The onus of personal data protection does fall on the user. It’s wise to use all available options which include checking if your accounts were compromised by searching on relevant sites. Protect yourself by generating new strong passwords that include symbols, numbers, and letter variations.

Don’t ever ignore the option of enabling 2-factor authentication and store codes for each account. Remember, for good or bad, advertisers are tracking your online activity and data every day, with their infamous cookies.

5. Strong cybersecurity platforms are deal makers

Crypto traders are very wary when it comes to trading platforms. With safety being the key element, the strength of these trading arenas all boils down to the quality of the infrastructure of their cybersecurity.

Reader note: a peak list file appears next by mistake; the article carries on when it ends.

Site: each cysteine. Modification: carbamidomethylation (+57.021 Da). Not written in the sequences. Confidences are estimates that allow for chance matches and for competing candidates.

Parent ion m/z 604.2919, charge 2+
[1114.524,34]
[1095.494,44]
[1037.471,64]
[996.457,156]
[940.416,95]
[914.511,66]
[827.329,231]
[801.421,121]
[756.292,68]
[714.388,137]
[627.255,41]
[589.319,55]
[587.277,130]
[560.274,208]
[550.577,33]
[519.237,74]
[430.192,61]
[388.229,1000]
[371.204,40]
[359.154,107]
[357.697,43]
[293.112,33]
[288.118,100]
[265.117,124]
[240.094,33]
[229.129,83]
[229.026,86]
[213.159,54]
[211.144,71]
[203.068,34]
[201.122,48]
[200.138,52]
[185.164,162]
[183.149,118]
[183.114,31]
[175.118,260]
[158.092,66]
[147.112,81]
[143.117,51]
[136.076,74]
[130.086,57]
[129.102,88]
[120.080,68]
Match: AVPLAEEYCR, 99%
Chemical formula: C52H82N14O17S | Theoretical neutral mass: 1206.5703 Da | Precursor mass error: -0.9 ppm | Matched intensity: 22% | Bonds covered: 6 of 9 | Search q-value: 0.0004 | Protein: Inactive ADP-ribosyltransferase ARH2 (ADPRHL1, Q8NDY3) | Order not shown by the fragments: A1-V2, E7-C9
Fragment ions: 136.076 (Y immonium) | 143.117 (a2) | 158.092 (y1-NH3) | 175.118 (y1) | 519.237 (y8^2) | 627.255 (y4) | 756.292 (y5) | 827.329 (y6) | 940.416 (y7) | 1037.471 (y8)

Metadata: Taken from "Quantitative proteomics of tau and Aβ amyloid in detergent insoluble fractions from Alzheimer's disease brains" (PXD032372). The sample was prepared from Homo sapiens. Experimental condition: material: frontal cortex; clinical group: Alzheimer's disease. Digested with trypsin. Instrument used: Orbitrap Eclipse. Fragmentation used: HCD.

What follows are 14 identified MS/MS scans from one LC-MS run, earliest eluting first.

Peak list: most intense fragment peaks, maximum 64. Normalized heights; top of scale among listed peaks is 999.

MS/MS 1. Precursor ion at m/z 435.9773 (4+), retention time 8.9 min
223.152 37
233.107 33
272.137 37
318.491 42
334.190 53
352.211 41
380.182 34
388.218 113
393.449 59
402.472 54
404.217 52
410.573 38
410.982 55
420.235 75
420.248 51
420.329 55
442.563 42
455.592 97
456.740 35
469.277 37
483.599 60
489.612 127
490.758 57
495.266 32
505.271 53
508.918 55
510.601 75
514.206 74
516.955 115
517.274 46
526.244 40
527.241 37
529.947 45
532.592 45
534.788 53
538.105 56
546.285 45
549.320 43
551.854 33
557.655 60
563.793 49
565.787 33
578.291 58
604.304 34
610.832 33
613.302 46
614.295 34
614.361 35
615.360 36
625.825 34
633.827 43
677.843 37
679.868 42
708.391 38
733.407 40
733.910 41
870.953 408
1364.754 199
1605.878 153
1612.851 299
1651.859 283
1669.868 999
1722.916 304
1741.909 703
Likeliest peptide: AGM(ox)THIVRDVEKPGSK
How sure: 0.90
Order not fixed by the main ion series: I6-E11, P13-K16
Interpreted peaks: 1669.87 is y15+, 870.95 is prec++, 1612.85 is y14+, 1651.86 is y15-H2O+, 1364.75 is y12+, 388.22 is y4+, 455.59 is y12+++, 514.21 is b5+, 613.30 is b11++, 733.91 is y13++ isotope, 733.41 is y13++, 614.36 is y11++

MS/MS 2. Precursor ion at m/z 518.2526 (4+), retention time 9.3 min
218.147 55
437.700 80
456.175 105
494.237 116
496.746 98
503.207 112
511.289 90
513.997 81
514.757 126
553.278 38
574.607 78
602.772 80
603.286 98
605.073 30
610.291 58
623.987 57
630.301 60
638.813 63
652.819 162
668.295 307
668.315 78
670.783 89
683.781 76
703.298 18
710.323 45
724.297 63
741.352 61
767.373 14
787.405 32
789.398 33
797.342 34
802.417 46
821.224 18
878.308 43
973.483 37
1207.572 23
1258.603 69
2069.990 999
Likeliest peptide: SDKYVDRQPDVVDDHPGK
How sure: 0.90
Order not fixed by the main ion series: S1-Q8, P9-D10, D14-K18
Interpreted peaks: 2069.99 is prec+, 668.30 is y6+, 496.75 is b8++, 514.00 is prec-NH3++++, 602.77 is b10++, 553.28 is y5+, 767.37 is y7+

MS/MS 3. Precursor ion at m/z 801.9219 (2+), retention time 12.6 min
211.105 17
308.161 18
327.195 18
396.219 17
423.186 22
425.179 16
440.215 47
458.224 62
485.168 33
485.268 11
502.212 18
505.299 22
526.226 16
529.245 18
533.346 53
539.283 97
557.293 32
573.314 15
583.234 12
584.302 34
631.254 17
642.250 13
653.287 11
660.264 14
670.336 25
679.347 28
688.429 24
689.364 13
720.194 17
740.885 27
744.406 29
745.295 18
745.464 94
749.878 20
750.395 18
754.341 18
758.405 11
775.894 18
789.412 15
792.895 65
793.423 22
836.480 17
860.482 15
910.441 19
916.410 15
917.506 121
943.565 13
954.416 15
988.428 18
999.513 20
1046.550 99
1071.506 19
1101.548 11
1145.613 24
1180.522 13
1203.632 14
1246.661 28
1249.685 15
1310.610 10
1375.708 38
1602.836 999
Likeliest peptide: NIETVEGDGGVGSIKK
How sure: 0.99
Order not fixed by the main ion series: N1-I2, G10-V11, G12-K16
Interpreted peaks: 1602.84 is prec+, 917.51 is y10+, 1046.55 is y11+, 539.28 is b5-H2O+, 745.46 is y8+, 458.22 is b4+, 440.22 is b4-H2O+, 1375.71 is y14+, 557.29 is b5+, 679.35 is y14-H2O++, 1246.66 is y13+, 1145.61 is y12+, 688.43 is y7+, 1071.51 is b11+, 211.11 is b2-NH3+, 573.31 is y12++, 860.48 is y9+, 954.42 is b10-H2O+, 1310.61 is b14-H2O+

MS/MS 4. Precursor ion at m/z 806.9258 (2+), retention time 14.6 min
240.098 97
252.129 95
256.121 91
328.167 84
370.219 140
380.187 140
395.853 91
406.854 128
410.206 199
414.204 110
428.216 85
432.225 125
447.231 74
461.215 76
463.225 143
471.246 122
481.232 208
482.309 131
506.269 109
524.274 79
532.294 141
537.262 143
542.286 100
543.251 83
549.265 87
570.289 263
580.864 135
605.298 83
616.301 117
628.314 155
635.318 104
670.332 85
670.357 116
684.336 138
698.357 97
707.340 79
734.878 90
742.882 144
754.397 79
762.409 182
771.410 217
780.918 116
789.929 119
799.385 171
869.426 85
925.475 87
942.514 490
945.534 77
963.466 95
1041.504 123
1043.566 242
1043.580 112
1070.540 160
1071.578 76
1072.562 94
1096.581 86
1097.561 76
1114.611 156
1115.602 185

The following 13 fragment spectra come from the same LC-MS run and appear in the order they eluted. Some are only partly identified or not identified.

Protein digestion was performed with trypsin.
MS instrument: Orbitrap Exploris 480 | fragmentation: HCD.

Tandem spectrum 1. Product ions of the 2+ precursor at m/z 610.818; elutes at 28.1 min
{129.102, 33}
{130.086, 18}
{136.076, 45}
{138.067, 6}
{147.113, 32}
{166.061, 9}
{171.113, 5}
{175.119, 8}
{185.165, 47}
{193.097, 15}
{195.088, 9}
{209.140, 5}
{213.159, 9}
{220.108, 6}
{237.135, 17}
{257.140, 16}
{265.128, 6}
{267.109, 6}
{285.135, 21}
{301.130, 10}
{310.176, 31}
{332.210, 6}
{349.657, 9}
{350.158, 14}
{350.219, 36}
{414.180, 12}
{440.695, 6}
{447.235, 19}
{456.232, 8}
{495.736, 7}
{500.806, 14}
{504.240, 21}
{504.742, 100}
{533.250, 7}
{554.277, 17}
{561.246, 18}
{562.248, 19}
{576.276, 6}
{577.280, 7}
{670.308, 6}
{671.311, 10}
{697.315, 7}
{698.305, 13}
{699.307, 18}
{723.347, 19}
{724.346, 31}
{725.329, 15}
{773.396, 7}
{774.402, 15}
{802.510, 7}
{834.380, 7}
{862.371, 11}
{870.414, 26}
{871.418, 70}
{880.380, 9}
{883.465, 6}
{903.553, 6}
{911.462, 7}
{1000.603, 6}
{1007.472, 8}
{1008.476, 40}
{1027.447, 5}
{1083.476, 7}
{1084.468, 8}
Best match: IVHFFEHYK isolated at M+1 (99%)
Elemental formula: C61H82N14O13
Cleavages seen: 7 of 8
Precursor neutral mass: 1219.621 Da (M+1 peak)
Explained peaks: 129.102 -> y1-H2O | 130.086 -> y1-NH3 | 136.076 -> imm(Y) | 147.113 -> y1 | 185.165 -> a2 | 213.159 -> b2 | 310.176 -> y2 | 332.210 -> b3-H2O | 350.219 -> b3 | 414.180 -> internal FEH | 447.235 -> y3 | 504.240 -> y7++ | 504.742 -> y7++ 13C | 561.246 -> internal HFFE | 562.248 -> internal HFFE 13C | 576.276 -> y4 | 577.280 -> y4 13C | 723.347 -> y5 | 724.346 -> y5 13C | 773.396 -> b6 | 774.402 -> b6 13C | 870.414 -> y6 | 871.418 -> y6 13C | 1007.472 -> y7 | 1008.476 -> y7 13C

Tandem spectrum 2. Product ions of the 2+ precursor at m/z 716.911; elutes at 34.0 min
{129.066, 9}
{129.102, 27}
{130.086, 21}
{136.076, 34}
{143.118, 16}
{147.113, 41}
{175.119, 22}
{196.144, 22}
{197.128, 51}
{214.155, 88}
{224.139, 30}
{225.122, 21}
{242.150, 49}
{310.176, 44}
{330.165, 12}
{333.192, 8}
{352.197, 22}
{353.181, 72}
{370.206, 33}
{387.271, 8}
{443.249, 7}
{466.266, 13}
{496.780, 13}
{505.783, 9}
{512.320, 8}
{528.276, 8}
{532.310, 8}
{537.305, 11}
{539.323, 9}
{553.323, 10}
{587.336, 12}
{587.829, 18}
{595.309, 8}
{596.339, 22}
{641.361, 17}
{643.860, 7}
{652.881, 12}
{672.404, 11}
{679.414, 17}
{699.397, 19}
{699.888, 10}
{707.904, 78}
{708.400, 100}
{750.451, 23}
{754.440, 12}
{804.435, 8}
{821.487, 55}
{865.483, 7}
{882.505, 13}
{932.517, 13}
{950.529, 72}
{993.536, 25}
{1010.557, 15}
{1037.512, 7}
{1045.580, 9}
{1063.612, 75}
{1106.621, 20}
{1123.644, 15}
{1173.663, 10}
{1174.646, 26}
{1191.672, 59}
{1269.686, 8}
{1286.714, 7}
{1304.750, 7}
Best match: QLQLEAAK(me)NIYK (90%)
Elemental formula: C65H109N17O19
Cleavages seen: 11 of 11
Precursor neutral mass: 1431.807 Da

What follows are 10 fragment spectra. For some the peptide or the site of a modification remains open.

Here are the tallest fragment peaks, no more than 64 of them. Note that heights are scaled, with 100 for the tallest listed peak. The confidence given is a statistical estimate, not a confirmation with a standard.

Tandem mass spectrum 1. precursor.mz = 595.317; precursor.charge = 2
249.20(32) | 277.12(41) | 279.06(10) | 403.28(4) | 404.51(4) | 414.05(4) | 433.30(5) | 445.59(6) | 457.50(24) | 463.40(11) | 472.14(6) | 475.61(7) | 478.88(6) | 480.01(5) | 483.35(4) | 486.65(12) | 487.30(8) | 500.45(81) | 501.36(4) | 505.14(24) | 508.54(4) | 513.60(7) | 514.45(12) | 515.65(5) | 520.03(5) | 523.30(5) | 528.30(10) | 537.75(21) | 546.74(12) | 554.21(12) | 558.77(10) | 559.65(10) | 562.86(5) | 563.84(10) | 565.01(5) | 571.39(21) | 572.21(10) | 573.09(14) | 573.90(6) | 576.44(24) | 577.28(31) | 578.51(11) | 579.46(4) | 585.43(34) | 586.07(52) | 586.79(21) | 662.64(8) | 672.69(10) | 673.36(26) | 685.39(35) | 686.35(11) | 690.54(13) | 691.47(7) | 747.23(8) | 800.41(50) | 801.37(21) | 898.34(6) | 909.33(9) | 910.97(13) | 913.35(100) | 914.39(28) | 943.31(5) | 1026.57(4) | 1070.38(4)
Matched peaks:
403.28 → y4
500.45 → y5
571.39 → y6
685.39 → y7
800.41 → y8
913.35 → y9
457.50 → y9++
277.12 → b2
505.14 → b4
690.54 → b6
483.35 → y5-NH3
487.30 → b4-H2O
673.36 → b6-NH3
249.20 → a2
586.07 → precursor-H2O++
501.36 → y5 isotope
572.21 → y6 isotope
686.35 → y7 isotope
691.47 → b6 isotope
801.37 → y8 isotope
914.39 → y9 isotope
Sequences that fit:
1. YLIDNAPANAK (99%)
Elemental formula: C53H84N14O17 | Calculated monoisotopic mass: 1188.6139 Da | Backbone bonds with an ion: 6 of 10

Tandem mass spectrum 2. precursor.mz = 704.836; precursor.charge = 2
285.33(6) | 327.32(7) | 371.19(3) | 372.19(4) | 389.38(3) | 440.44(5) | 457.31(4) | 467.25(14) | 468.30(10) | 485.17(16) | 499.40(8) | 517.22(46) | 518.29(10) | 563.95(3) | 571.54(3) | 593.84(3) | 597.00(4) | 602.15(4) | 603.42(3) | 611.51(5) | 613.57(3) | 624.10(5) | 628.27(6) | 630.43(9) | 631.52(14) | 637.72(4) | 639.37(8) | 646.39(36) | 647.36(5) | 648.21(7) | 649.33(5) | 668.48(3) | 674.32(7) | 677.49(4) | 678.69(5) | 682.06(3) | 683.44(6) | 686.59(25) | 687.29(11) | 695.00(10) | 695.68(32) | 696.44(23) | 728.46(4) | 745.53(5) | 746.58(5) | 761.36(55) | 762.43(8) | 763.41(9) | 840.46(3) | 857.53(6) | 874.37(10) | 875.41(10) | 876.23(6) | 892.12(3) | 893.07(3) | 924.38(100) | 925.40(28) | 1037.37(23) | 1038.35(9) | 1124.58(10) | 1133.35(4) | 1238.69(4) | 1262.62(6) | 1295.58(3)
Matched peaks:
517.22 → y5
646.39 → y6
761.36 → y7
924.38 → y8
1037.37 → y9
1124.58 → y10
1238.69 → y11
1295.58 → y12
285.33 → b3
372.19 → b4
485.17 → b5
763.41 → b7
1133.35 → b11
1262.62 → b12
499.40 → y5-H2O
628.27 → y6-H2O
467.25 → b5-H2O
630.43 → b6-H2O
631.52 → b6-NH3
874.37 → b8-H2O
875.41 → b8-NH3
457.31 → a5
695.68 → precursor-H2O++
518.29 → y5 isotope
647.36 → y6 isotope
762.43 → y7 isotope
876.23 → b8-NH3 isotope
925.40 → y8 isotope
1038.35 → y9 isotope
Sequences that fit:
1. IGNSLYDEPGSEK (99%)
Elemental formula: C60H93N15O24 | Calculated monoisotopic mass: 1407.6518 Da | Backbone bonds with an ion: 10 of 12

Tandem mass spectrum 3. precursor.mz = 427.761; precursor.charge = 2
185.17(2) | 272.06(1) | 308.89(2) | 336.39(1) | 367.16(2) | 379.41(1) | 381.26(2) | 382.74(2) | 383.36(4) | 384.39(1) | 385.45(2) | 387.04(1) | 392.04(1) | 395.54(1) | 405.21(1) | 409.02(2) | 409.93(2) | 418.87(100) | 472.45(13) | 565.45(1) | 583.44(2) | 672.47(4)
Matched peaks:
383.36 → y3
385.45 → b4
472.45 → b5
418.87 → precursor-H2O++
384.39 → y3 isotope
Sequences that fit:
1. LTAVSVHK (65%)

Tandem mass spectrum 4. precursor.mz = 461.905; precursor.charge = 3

Most notable of these is Kraken, which is global in its reach and is hailed for having cybersecurity researchers as part of its team. When it comes to incidents of breaches, Crypto and Coinbase were given their due respect for showing the necessary transparency. Gemini is also part of the crypto platforms that give users a sense of ease when it comes to being on top of all essentials of security.

When it comes to personal data, accepting cookies from trusted websites seems logical. The reputation of a site is not only solely based on reviews or visible SSL encryption, but also on how they apply its quota on GDPR.


Final note

As technology becomes integral in life, making sure your data is not compromised saves you from being a victim statistic. The adage of prevention is better than a cure holds very true. Ensure you are always doing a thorough check by removing all cookies, tracking apps, and anything likely to de-shield your privacy.